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Gulf of Mexico, FL Snook and Grunt fishing.

Posted on January 7th, 2014

I took advantage of the calm seas today and rising tide after 12 noon and headed out to one of the farther reefs in the Gulf of Mexico to see if I could catch a variety of bottom fish.  The last couple of weeks have been windy with cold fronts moving through and few people ventured out more than 3-miles in the Gulf to fish.  Today I traveled about 6-miles out.

By Florida law, anglers fishing bait over the many man-made Gulf reefs are limited to using circle hooks to protect smaller fish from being deep-hooked.
By Florida law, anglers fishing bait over the many man-made Gulf reefs are limited to using circle hooks to protect smaller fish from being deep-hooked.

I was using a drop-shot rig with a 1 oz. bell sinker, Gamakatsu Octypus hook, Rapala rods and Rapalareels, Sufix 832 braid and Sufix Fluorocarbon leaders.  I fished in about 40′ of water using live shrimp.  The fishing was steady with the main fish being caught good size Grunts.  I saw a boat next to me land a couple of Pompano which are one of the nicest eating fish you can catch in the Gulf just fishing reefs.

This Snook picked-up a fresh shrimp fished on the bottom over a reef in 40' of water.
This Snook picked-up a fresh shrimp fished on the bottom over a reef in 40′ of water.

I had some excitement when I hooked a significantly larger fish which turned out to be about a 7-8 lb. Snook.  The fight  got interesting as I was fighting it due to a 200-300 lb. Goliath Grouper inhaling it head-first.  If you take a close look at the fish in the image you can see where all the scales were roughed-up on both sides of it’s body near the tail.  I was not going to let the Goliath Grouper eat the Snook, after all, the Snook season is closed.  After a lengthy fight, the Grouper let it go, I landed the Snook, took a quick picture, and revived it until it swam away.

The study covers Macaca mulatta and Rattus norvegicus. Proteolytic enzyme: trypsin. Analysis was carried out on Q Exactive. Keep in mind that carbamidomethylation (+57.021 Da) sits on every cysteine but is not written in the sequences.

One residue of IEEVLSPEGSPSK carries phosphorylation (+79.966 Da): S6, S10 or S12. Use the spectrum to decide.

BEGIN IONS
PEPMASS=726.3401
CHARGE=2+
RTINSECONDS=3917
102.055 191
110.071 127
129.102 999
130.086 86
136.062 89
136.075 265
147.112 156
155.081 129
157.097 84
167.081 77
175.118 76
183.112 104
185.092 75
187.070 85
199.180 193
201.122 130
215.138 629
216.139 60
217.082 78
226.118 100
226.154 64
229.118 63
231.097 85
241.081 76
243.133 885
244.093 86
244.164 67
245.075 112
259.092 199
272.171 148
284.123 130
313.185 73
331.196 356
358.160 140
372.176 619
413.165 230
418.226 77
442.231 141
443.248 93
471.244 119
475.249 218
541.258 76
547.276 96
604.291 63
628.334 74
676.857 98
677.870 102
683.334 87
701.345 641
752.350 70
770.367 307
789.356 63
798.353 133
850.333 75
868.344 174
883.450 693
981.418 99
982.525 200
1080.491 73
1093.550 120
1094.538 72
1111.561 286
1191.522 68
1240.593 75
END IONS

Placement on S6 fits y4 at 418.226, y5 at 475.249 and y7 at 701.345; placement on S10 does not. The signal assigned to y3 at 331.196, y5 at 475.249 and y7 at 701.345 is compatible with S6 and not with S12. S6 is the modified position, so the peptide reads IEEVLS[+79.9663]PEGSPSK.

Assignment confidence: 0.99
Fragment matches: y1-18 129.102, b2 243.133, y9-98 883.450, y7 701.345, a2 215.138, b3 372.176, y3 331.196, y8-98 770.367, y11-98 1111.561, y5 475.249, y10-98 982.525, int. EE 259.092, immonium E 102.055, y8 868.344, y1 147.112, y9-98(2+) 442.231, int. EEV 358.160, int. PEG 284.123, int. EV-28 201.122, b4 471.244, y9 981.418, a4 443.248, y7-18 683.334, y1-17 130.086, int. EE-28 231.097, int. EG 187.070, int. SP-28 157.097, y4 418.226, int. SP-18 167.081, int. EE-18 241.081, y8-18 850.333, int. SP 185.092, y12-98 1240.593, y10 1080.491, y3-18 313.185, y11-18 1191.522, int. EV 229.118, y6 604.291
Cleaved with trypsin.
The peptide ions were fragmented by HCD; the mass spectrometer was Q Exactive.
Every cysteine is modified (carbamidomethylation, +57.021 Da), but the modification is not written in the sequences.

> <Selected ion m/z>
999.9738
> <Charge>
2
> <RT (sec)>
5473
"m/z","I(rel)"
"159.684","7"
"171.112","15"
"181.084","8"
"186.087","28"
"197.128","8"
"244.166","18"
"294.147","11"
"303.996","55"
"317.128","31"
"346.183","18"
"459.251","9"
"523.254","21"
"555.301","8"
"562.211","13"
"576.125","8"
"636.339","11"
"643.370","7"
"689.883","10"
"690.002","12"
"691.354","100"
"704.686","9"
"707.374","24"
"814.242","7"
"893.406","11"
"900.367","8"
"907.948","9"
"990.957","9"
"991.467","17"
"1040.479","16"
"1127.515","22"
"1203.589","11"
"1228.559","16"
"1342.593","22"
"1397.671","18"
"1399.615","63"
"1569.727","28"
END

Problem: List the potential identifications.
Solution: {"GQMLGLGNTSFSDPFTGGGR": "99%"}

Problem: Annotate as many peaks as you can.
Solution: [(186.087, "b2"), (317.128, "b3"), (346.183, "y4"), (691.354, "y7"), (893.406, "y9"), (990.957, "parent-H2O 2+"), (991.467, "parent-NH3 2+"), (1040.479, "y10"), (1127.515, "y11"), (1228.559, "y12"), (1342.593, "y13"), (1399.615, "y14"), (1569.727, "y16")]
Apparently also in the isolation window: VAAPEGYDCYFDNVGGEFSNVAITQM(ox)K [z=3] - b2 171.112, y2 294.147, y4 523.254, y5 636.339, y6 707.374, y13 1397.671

Grunts are plentiful around most warm saltwater reefs, they are scrappy fighters and are very tasty.  The Spanish Mackerel fell for a Rapala Husky Jerk Deep that I cast around the reef.
Grunts are plentiful around most warm saltwater reefs, they are scrappy fighters and are very tasty. The Spanish Mackerel fell for a Rapala Husky Jerk Deep that I cast around the reef.

As you can see, we will be having a fresh fish dinner….again!  Look like another cold front is moving through and the temperatures are predicted to dip in the 40F range be Tues., which is cold for south-west Florida.  I think golfing sounds good for the next few days until the weather settles down again!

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